Get hands-on early
Kids these days are on top of their ECA game. But doing extracurriculars relevant to your dream job is more important than bulking up your CV, according to Ajeyo Rohitashwo ~ Al Quazi, Group Chief People Officer at aamra companies. “If you're considering a career in HR, it's important to be involved in extracurricular activities that require communication and thinking. HR is a thought-driven function,” he advises to students who are about to enter the corporate world.
On the other hand, Sabbir Hasan Nasir, Executive Director at ACI Logistics Limited, suggests youngsters who want to build a career in retail to develop their tech side too. “We require various skills in our day-to-day activity. So I think everyone should at least have some basic skills, i.e. IT, graphics design, programming, etc. Try to develop these skills; it will invigorate your resume!” he explains.
On the marketing side, Aftab Mahmud Khurshi, CMO of Bengal Group of Industries, emphasises the importance of building your personal brand. His advice to a young professional is to not be a bookish person. “To be a successful marketer, you have to know the market as well as the culture besides the theory. You need to have business acumen and some natural in-built talents. Reality is different from the books,” he shares. And that means staying updated on recent trends, always: “People engagement is the future of marketing and innovative engagement models are coming up every day.”
Age isn't the only thing that gives you an edge
People often believe that experience requirement is a hindrance for moving up in their careers, but Rohitashwo says, “It's not only age that gives you an edge. Your personality and intention to learn also matter. These two complement each other. One makes you agile and able to act, the other makes you think strategically.” The right attitude and willingness to learn are what make a young candidate a strong one.
Rubaba Dowla, Co-Founder and Managing Director of PlusOne Services and former Chief Service Officer at airtel, points in a similar direction: “You have to look out for what is happening around the world. For gathering knowledge, do not keep confine yourself to the Bangladeshi context. Go global. Especially in the telecom industry, we are constantly looking for innovation.” When asked what skill sets would give young grads an extra edge in the work force, she believes getting things done on time makes all the difference. “In university, you are given an assignment that needs to be completed within a month or so. In the corporate world, things need to get done right now. So it is always a race with time,” she says.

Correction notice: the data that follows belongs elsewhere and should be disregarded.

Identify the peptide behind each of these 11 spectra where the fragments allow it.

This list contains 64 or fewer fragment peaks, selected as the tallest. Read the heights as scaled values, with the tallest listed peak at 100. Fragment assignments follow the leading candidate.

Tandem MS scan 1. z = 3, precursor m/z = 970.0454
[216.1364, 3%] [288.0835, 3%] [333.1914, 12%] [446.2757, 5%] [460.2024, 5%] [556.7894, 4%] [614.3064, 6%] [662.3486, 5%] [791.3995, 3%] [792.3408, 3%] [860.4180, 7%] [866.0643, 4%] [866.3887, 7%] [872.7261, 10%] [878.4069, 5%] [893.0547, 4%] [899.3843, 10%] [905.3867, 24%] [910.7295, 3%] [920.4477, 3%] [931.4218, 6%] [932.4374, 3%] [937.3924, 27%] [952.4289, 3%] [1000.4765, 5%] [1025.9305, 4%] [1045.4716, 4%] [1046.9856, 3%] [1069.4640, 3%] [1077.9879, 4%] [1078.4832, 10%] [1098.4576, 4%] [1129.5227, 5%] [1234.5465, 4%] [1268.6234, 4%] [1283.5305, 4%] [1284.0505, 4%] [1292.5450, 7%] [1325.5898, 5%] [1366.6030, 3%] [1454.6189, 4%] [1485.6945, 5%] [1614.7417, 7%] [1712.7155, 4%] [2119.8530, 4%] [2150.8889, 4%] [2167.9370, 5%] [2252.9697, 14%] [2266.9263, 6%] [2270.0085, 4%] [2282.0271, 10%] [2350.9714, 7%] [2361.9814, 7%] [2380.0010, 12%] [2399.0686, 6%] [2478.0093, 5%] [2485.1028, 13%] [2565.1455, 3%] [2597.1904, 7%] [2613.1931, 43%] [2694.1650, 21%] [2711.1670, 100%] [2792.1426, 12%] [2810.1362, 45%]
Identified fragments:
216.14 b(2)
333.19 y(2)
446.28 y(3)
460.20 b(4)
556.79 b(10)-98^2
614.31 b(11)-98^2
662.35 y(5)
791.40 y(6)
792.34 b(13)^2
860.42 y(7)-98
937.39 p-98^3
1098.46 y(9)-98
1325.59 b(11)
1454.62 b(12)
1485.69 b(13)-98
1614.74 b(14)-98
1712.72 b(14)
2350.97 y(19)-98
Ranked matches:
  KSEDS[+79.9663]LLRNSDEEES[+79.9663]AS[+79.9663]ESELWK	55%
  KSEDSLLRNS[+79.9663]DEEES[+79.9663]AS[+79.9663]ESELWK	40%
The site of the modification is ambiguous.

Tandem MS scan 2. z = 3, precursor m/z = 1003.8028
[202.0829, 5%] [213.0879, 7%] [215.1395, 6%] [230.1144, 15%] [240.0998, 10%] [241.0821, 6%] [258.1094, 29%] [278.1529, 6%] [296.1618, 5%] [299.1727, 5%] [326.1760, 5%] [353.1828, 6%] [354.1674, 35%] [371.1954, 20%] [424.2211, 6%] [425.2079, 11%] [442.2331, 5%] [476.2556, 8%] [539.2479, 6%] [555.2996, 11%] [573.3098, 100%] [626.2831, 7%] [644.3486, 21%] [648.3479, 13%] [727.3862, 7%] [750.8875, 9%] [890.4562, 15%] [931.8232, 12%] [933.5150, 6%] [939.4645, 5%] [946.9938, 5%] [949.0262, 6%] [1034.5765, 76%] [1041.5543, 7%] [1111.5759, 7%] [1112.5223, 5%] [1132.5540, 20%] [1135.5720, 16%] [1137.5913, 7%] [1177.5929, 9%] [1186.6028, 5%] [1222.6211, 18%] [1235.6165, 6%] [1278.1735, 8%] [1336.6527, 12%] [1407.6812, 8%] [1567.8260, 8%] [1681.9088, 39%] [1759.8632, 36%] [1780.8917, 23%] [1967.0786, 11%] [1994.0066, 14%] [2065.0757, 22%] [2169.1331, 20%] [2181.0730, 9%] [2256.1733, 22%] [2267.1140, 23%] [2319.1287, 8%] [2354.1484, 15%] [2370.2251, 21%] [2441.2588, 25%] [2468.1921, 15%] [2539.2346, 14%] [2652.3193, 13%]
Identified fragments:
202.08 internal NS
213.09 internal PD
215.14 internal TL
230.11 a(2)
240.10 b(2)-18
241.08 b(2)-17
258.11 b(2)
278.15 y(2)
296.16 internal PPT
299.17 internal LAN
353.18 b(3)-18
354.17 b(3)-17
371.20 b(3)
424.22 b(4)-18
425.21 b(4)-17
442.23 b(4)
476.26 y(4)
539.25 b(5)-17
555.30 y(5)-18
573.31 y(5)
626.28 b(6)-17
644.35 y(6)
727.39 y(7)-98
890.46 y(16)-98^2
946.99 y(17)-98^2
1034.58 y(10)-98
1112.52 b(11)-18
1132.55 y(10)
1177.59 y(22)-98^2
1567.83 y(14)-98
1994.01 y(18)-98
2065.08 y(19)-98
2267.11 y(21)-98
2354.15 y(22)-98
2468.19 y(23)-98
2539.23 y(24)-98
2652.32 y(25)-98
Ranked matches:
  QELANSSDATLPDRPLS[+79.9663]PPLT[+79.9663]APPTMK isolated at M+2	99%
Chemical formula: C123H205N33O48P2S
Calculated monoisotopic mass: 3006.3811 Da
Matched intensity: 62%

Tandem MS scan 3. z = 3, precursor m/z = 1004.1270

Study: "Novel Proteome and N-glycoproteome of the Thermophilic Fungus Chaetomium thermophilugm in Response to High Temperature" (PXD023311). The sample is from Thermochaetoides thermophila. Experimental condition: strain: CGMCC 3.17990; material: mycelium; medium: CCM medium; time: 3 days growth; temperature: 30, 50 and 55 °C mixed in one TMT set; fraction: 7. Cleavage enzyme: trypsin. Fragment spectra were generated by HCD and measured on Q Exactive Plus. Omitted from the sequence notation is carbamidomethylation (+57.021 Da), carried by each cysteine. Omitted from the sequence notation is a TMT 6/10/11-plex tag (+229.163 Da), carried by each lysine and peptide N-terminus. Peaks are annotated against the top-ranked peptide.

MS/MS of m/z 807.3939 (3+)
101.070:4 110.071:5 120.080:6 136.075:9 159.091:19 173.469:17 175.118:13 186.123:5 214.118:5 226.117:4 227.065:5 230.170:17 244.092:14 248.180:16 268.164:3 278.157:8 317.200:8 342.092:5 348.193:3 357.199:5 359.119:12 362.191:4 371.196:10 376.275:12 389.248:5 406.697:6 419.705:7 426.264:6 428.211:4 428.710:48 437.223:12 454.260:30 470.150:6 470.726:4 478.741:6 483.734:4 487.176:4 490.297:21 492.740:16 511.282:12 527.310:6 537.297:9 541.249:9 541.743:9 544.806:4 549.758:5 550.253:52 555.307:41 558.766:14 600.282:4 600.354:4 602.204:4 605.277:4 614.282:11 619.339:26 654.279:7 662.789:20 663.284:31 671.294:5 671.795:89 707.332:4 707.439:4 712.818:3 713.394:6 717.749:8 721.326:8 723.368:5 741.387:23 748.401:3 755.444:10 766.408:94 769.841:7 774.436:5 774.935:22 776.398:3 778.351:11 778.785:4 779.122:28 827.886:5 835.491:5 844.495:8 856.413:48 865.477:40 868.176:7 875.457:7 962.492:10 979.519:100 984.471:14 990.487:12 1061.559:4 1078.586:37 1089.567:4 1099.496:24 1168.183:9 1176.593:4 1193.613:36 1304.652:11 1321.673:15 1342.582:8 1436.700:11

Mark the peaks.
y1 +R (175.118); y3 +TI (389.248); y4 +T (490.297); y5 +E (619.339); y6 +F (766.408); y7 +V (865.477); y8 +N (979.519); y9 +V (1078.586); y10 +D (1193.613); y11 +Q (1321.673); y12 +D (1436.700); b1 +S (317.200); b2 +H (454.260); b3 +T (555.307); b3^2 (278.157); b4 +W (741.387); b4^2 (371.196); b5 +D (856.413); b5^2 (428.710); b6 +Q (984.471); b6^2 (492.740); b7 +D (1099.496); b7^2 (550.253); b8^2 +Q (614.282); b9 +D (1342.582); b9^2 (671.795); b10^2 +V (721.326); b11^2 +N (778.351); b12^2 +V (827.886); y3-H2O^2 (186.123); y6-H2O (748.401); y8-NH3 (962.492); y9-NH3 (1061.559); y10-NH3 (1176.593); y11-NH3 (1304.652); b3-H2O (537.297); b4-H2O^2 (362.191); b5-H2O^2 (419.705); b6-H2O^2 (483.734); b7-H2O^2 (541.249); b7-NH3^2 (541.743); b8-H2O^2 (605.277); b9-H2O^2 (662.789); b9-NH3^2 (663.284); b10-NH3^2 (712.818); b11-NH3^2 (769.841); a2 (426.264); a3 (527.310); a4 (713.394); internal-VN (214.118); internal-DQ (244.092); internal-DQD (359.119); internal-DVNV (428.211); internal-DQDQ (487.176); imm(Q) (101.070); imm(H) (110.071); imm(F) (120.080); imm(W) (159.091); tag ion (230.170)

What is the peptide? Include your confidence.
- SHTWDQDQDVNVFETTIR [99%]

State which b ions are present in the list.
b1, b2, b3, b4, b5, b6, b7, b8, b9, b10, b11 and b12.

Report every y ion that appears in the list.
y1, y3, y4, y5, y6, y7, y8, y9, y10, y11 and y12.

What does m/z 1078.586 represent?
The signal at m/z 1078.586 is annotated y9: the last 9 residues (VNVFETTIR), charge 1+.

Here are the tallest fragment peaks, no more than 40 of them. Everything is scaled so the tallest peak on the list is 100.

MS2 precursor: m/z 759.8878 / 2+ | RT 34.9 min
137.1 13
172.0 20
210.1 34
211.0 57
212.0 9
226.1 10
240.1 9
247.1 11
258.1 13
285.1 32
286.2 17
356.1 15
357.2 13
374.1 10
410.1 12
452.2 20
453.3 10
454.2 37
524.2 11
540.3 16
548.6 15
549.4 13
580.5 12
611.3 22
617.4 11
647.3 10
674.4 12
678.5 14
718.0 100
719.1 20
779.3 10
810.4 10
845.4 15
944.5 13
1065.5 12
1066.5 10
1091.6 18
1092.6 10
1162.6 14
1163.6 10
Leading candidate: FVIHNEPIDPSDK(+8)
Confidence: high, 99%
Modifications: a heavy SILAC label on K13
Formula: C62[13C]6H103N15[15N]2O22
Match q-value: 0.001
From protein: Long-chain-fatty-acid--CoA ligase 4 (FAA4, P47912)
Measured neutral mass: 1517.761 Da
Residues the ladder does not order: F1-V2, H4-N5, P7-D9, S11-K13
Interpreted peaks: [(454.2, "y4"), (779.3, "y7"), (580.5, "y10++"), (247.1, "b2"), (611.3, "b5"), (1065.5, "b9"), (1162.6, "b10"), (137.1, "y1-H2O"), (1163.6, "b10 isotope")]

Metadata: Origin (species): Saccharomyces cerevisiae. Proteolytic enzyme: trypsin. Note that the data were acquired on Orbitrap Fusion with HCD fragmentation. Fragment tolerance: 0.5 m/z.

Put out your real self
According to Rumana Rahman, Head of Human Resources at BAT Bangladesh, the worst thing somebody could do at a job interview is project a different self: “The people on the side will know. We are not looking for clones. We are looking for individuals who bring a difference.” By not being your real self, you're missing out on an opportunity to make a mark, because even if you make it through the door, the organisation might not be the right fit for you.
Solaiman Alam, Head of Marketing at Grameenphone, also advises youngsters to not oversell themselves at interviews: “Frankly speaking, if you are in your early 20s, it's obvious you haven't conquered the world. The interviewer doesn't expect that either. Just be yourself. Be confident, try to highlight your strengths, let them know what values you can add.” But he adds that recruiters love to hire a person who has made an impact. Why? “Because despite being a fresh grad, he or she has proved himself or herself amongst peers. We consider them achievers,” explains Alam.
Know what you're getting into
It's expected for a graduate fresh out of uni to feel like he or she has been cast into a vast ocean, but it's also you're job to figure out how the whole system works. “Before anybody gets into a job, they need to understand the industry, the company, the roles, and the responsibilities. Do your research before you actually get involved in a job. Make sure you do not confine yourself to the text only,” recommends Rubaba Dowla. According to her, after the initial shock, some persist—they learn and adapt in a short amount of time, and this is of paramount importance if a young grad is to cope with the stress of the corporate world in Bangladesh.
And it's equally crucial to know how to behave in such a confluence of people, clients, and organisation, Dowla adds. “When you are working for a company, it is not only your skills, but also your attitude that plays a role in your success. If you are not able to work in a team then it might be over for you. No company will keep you, even if you are the best resource.”
Amiya is In-charge of the career publication of The Daily Star.